Rich Tucker

Beware, voters. John McCain has an anger problem.

Just this week, The Washington Post reported -- on page one -- about a meeting in 1992 (yes, 1992). It was “an informal gathering of a select committee investigating lingering issues about Vietnam War prisoners and those missing in action, most notably whether any American servicemen were still being held by the Vietnamese,” the paper says.

McCain apparently became so angry with fellow Republican Senator Charles Grassley that “he mocked Grassley to his face and used a profanity to describe him.” Grassley told the paper “it was a very long period of time” before he spoke to McCain again. Not, presumably, as long as the Post has waited to run this story, but a long time nonetheless.

Notice what’s missing here: context. We’re assured McCain got angry, but not whether that anger might have been justified. The senators were reportedly discussing Vietnam MIAs, but it matters what, exactly, were they discussing.

Former Democratic Sen. Bob Kerrey was also at the controversial meeting, and adds the missing information. “The precise point of disagreement between the Senators was over a man name Robert Garwood,” Kerrey wrote on a blog hosted by New York’s New School. “Senator Grassley believed he was a hero whose reputation was destroyed by the Defense Intelligence Agency. Senator McCain believed him to a traitor who caused prisoners (like Senator McCain) to receive additional encounters with torture.”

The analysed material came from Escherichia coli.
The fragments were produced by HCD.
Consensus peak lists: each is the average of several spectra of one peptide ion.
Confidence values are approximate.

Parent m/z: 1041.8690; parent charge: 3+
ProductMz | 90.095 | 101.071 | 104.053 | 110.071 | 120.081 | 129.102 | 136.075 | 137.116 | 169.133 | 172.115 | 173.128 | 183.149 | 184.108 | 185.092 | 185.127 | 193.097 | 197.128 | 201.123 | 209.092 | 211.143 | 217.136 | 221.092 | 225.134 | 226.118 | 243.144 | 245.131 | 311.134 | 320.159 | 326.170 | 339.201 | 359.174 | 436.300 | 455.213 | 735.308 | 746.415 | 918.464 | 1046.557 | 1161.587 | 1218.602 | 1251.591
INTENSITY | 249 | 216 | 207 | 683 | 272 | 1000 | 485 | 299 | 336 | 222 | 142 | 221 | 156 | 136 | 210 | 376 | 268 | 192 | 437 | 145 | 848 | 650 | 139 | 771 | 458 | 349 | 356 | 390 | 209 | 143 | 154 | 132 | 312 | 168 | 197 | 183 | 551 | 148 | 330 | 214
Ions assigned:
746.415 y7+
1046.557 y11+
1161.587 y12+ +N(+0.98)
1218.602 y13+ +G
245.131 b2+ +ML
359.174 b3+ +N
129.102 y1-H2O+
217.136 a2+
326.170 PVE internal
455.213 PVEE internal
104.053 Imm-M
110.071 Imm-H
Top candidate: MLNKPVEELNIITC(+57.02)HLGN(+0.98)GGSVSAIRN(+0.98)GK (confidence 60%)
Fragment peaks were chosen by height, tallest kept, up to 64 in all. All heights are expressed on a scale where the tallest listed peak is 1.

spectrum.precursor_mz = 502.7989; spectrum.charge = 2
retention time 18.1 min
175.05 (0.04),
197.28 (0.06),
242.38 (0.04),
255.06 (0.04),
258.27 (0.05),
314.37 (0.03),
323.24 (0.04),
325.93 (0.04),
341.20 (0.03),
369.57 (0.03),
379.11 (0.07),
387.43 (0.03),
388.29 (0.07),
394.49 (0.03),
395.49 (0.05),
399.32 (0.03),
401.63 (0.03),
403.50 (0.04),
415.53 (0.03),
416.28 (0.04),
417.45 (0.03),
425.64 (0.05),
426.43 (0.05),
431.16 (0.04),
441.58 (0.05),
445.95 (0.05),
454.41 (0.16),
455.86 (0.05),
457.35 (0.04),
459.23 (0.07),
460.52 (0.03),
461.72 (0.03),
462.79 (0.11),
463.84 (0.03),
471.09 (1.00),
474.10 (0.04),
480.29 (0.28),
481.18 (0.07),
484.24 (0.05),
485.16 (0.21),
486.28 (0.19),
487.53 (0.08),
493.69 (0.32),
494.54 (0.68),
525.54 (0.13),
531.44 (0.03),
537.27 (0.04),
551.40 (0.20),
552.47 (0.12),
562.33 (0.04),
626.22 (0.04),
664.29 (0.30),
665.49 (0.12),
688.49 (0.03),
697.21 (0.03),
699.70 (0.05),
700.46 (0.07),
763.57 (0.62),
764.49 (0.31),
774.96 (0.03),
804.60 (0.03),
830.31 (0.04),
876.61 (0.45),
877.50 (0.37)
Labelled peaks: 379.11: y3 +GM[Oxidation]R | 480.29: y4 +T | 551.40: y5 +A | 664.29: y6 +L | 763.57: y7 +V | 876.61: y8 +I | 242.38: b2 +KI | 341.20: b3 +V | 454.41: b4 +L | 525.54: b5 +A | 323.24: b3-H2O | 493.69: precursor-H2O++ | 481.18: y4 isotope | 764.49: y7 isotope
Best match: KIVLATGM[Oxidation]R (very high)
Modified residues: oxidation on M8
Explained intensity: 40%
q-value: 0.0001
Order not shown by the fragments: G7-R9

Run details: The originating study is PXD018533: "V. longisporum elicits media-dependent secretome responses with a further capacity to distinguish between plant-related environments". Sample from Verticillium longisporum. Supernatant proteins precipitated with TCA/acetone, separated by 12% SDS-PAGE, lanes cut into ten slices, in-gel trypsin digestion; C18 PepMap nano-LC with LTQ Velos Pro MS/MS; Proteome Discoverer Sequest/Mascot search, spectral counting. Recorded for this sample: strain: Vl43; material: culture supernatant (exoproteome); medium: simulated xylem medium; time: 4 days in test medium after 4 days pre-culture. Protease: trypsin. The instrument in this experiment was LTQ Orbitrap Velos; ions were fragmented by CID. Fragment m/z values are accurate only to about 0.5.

Furthermore, Kerrey adds, “McCain won the argument. My experience is that his anger always has a purpose and in this case the purpose was to defeat Senator Grassley’s argument which he did decisively.”

So McCain’s anger was not only justified, but tactical. And far more successful than the mainstream media’s repeated attempts to paint McCain as a cheating (see The New York Times, Feb. 21) loose cannon are likely to be.

If the senator wants to get angry, he ought to do so over the idea that the presidential race will somehow turn negative only when Republicans spend the autumn launching attacks on the eventual Democratic nominee. After all, it’s difficult to imagine what the GOP could say that hasn’t already been said by Sens. Clinton and Obama about each other.

Still, that’s the mainstream line, and the media are sticking to it. For example, “David Axelrod, Obama’s chief strategist, tells NEWSWEEK that the Illinois senator won’t let himself be ‘Swift Boated’ like John Kerry in 2004,” the magazine wrote recently. “He’s not going to sit there and sing ‘Kumbaya’ as the missiles are raining in,” Axelrod added.

Missiles, eh? Such as the ones that a prominent Democratic senator recently accused McCain of using during his military career?

Rich Tucker

Rich Tucker is a communications professional and a columnist for